DF: In a long and very powerful monologue, Eric passionately exhorts us to remember the past. Well, for me that also means remembering the history of theater. The Inheritance, both as writing and staging, stands on the shoulders of people and works that aren’t adequately acknowledged. I don’t mean Howards End, which of course is quintessentially present throughout, including having E. M Forster as an onstage narrator (here called “Morgan”), a conceit I frankly found arch, despite Paul Hilton’s fine performance. I’m thinking more of Tony Kushner’s epic Angels in America, which in size, scope, and often content is clearly a huge influence here. Also, Craig Lucas’ and Norman Rene’s film, Longtime Companion…
CK: The final scene of part one is so nakedly lifted from Longtime Companion that I half-expected “Post-Mortem Bar” to start playing over the Barrymore Theatre’s sound system. And it’s just as emotionally manipulative.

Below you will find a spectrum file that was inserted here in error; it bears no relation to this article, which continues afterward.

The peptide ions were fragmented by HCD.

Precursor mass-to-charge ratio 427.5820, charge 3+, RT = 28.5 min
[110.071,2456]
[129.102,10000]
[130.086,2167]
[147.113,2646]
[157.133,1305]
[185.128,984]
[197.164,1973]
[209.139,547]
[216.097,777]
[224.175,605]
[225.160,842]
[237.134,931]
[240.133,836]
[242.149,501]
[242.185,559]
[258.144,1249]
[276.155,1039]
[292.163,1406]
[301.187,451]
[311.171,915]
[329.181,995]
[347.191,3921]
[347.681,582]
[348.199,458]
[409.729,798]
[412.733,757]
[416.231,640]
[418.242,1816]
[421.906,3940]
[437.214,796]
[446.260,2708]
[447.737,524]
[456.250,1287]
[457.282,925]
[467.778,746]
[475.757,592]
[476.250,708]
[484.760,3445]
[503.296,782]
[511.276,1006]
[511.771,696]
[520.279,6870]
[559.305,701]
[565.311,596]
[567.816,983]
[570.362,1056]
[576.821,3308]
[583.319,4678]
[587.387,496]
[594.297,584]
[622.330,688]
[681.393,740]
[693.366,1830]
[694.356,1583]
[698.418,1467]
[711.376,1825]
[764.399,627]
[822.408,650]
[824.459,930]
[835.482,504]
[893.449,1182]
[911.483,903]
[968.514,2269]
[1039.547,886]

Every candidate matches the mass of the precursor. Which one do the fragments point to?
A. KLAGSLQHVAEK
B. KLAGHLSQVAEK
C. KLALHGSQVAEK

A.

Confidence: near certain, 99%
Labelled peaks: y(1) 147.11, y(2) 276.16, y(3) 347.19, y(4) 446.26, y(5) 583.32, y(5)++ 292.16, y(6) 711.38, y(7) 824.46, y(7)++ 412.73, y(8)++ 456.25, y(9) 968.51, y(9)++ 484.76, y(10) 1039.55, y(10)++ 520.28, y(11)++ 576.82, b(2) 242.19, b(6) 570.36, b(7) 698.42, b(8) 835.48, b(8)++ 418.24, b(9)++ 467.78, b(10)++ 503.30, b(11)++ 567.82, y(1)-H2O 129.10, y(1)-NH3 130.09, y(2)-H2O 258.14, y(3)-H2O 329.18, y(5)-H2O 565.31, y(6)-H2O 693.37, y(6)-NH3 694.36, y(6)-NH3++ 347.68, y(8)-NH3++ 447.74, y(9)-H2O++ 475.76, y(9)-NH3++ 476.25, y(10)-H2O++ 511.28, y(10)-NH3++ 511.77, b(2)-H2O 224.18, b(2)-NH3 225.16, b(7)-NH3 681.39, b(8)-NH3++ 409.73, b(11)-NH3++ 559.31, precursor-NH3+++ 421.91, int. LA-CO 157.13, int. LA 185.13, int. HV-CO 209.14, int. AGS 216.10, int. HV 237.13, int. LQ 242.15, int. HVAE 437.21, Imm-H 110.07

DF: You know, I saw Longtime Companion when it first opened, at the height of the crisis—yup, OK Boomer, I’m owning it—and I vividly remember saying to my friend that under the circumstances, it’s not difficult to make an audience weep uncontrollably. But because it’s so easy, I think artists have a responsibility to not overuse that power—and I’m not convinced that Lopez isn’t doing just that. And the production’s mournful cancer-movie style soundtrack (by Paul Englishby) compounds it.
CK: So much of the script (and production) takes the easy road toward unearned catharsis. For example, only the presence of Lois Smith—an actor as supremely unsentimental and grounded as they come—keeps an eleventh-hour plot twist from turning fully bathetic. Smith plays a woman who has devoted her life to easing the suffering of dying gay men after rejecting her own son—cue the violins—and momentarily, you can glimpse a level of poise and restraint that’s been missing from almost everything that came before.